Last week’s episode, Gambit, was such a success — the chat room was vibrant, the responses to the music were overwhelmingly positive, and we received suggestions for additional tracks — that we decided to extend the concept into a second week.
The premise for last week’s show was the idea that math and music are closely intertwined, as exemplified by Glenn Sogge’s excellent new release, The Euler Variations. Numbers, symbols, the relationships of things to each other, are the stuff of life. Music, by virtue of its very nature as foundational waves, makes up the universe. The universe is music, whirling like a macro dervish in an eternal dance.
The cornerstone of this episode comes from Carbonates On Mars, with a brand new track, created a few weeks ago using the mathematical 432Hz tuning frequency. We start the program with a track that Jack Hertz created a few years ago after watching the documentary ‘Resonance – Beings of Frequency,’ where he learned that the planet Earth has a resonant frequency of 7.83 Hz.
(Cover art for today’s program is a cropped version of the album cover for Andrew Forrest’s Harmonic Resonance )
Earth – Jack Hertz – 7.83 Hz (2013)
“The music on this album was inspired by the documentary ‘Resonance – Beings of Frequency.’ Where I learned that the planet Earth has a resonant frequency of 7.83 Hz. Originally detected in 1899 by Nikola Tesla, it was Winfried Otto Schumann who formulated the theoretical aspects in the mid-1950s of the global resonances that are now referred to as the ‘Schumann resonances.’
The notion that the Earth is an oscillator onto itself was so inspiring. A flood of ideas for new ambient compositions came to me. Since frequencies under 20 hertz cannot be perceived by the human ear. I incorporated the Earth’s tone in other ways. Using them as a basis for sound modulation, binaural beats, pulses and the frequency intervals of LFOs, filters and oscillators based on the fundamental 7.83 and multiples such as 14.3, 20.8, 27.3 and 33.8 Hz. As it turns out, the use of these frequency intervals worked out such that the finished tracks unintentionally complement each other when played simultaneously in various combinations.”
— Jack Hertz, April 2013
All music was performed using analog and digital hardware synthesizers & effects.
Numina is the ambient music project of US based artist Jesse Sola. It took form in the mid-90s with the first official self-release in 2000 with music to take the listener on a boundless mental journey. Numina has released several albums on major EM labels such as Hypnos, Spotted Peccary, & Relaxed Machinery. Numina’s music has received airplay on Hearts of Space, SOMAFM, Star’s End as well as streaming internet airplay on StillStream, Pandora, and Spotify.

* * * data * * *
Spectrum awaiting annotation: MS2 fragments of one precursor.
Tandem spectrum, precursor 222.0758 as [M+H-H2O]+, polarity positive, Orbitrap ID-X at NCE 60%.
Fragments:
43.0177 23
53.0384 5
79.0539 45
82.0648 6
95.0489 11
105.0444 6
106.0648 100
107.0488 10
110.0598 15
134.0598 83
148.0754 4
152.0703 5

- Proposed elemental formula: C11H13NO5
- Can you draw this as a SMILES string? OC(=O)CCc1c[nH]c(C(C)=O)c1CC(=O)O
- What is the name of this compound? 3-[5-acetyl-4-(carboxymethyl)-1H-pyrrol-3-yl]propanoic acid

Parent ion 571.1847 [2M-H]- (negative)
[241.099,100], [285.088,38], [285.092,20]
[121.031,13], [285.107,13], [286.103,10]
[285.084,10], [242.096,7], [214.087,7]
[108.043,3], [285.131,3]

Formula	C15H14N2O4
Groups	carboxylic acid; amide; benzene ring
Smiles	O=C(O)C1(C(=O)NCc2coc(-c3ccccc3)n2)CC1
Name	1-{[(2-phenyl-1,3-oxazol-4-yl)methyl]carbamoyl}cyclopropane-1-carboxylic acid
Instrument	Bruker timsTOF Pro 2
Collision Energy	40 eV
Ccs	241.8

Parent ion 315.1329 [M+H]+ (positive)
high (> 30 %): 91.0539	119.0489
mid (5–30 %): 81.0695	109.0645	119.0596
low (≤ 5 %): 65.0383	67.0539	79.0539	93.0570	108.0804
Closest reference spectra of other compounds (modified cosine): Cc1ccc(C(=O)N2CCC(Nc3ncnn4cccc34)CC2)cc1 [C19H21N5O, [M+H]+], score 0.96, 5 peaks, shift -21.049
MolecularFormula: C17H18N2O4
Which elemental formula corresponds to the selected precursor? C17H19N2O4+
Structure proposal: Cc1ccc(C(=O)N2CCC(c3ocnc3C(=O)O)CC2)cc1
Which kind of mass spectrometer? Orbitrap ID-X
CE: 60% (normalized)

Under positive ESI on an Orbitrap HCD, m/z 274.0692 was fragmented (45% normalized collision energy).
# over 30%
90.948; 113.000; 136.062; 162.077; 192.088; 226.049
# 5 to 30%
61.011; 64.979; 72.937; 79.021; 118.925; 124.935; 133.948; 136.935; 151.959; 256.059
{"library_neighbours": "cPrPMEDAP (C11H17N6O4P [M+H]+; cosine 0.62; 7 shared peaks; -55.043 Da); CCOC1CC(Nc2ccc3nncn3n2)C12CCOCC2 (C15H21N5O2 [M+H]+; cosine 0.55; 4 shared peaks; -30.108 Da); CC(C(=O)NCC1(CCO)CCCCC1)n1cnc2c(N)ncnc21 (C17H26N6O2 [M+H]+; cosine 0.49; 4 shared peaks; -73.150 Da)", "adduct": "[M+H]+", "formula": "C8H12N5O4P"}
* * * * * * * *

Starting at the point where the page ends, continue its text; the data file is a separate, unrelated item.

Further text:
Harmonic Resonance – 3rd Movement – Andrew Forrest Arts – Harmonic Resonance (2011)
This track is created around A-432 tuning instead of A-440, the tuning to which our modern ears are accustomed. In the words of the artist:
“Some people think there’s something in the 432hz principal others don’t. Personally I do feel that the music created in 432hz has a certain warmth to it. But, whatever, it’s always good (and fun) to experiment with different concepts.”
“Counting Raindrops remains one of the albums I’ve made that I like the best, mostly because I feel I came closest to achieving the goal that I originally set out. ‘Harmonic Motion’ is the first track on the album, given it strikes me as having just the right balance between backward and forward looking contemplation, sort of a metaphor for being in the now, like the quantum notion that the world doesn’t really exist until a moment forces it to take a concrete form. This piece is an attempt to capture that notion.”
This album focuses on new music from the film Atlas Dei – those pieces that aren’t released on previous CDs. The remaining tracks on this CD feature new mixes, crossfades and edits of the older pieces. Now out of print, the DVD Atlas Dei presented this music in 5 channel surround, along with visuals.
The film Atlas Dei takes a lyrical journey through time and space into the mystery of our cosmos. On this feature length film, musician Robert Rich and filmmaker Daniel Colvin weave the strands of science, myth, and poetic vision into a powerful and compelling tapestry of the human enigma.
The majority of this was recorded live at an Awakenings performance on March 12th 2016. The addition of the final element to the live sound – ambient mush – is down to another Awakenings stalwart, Jez Creek. The mush is created by a delay Jez likes (the DD20), plus a RC-505 looper. Here it’s fed with the Blofeld and also some prepared Minimoog noises, all given the ‘broken timestretch’ treatment.
The album is dedicated to the memory of Oliver Sacks for reasons that may or may not be apparent.
There’s an excellent story on NPR that helps make the connection between this track and Oliver Sacks, to whose memory it is dedicated. All about earworms… 🙂
«With this collaboration between Tommy [Betzler] and myself, we wanted to share our passion for Berlin School music with listeners and pay tribute to a musical movement that has still bright days ahead of it.»
Laurent Schieber (Sequentia Legenda)
Tales from a newly refurbished studio:Most of my synths and other music equipment has been gathering dust for 18 months or so. I finally got a chance to put my studio back together. These recordings along with Twilight Sessions volume 20 come from the first sessions in my newly rewired studio.
The set up was brand new with some new toys to play with. This music is a selection of live improvised experiments: me working out what can be done with this set up.
And for those inevitable questions about what I hardware / software I used, please refer to this page all about my studio, Mission Control or something.